The history of Richmond’s electric trolley system

The Richmond Union Passenger Railway was a global leader in electric transportation — but its been gone for 70+ years.


The streetcar system, as seen on a 20th century postcard.

Photo via VCU Libraries Digital Collections

Rapid transit is on the rise in Richmond. Talk of expanding the GRTC Pulse has included stretching the line further west and adding perpendicular equivalents. But over 130 years ago, Richmond was a leader in transportation innovation — thanks to the electric streetcar.

Several communities had tried to create electric trolley services before the Richmond system cracked the code. Frank Sprague, a former technical assistant to Thomas Edison, designed the system.

Before the advent of electricity, the primary method of transport in cities were horse-drawn vehicles. Many city streets had built-in rails in order to improve the speed and capacity of these vehicles, so the potential of incorporating electricity had captivated the imagination of many around the globe.

Sprague used many of his own inventions to design a 12-mile electric rail system for the Richmond Union Passenger Railway, which would open on February 2, 1888.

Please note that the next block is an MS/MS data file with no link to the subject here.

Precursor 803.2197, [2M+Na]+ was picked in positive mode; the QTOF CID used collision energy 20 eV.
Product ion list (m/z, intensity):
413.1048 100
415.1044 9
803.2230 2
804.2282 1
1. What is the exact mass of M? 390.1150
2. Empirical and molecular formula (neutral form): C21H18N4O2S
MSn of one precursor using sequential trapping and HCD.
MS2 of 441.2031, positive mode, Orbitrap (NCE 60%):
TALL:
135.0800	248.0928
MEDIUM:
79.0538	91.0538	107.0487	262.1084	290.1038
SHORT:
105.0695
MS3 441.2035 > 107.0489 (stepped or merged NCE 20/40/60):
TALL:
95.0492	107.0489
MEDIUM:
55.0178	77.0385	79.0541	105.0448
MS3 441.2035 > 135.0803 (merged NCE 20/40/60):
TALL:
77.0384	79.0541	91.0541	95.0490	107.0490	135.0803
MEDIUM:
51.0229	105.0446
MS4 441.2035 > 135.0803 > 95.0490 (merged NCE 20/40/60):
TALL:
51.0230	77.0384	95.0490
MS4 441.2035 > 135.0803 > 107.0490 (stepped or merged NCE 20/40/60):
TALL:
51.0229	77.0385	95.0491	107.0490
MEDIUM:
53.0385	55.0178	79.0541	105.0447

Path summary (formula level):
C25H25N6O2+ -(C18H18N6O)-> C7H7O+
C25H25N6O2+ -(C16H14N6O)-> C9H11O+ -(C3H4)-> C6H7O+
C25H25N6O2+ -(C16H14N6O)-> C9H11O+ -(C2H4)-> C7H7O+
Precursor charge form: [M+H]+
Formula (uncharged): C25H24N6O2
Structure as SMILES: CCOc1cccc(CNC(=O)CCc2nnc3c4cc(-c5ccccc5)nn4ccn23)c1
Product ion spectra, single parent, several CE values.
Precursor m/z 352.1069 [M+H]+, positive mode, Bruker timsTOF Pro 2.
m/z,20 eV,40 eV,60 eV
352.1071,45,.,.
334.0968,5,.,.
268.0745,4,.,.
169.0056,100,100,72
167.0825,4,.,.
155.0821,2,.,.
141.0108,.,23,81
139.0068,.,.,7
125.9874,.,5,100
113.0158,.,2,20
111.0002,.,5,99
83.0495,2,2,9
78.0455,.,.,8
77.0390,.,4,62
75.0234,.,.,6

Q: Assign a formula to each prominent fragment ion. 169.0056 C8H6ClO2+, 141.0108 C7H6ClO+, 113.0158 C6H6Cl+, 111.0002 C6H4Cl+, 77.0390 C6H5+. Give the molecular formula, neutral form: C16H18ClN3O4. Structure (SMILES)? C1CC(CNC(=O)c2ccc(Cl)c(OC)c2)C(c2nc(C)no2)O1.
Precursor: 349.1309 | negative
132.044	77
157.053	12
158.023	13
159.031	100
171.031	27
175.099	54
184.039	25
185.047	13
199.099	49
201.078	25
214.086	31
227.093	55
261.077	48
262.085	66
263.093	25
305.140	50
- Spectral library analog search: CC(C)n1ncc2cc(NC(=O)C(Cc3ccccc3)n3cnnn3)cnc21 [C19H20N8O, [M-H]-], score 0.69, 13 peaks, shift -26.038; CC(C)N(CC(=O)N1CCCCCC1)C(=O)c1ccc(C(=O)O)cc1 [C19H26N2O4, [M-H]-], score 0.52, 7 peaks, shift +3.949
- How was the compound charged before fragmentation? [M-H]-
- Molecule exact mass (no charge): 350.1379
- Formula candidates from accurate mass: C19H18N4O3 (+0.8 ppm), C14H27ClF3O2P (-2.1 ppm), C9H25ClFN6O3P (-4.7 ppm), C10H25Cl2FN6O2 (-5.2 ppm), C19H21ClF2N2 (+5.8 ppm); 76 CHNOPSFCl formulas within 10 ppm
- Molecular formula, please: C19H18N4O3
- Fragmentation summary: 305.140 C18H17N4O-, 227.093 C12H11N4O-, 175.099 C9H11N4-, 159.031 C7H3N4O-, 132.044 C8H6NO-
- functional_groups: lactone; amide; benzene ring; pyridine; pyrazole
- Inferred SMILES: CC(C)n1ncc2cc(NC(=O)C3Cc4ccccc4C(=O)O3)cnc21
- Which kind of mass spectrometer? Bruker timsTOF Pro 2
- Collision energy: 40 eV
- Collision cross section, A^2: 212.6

In September, the Boston City Council observed the success of the Richmond system in person and returned home to approve an electric street railway of its own — the second in the world. Hundreds of cities followed suit, with almost 900 similar systems built in the country by 1895.


Take a look back in time at the intersection of Monument and Sheppard.

Historic photo via Cook Photograph Collection. 0945/PHC0047. The Valentine, Richmond, Virginia

The Richmond system would expand to 82 miles, expanding in tandem with the new suburban neighborhoods in the city. The trolley system was also the site of several social and political struggles, including a 1903 worker strike and a 1904 boycott in protest of racial segregation.

By 1949, the proliferation of buses and personal vehicles, propelled by General Motors — more on that criminal conspiracy herehad signed the death warrant for Richmond’s streetcars. Trolley No. 408 was burned on December 15, 1949.

It would take over six decades for rapid transit to return to the River City.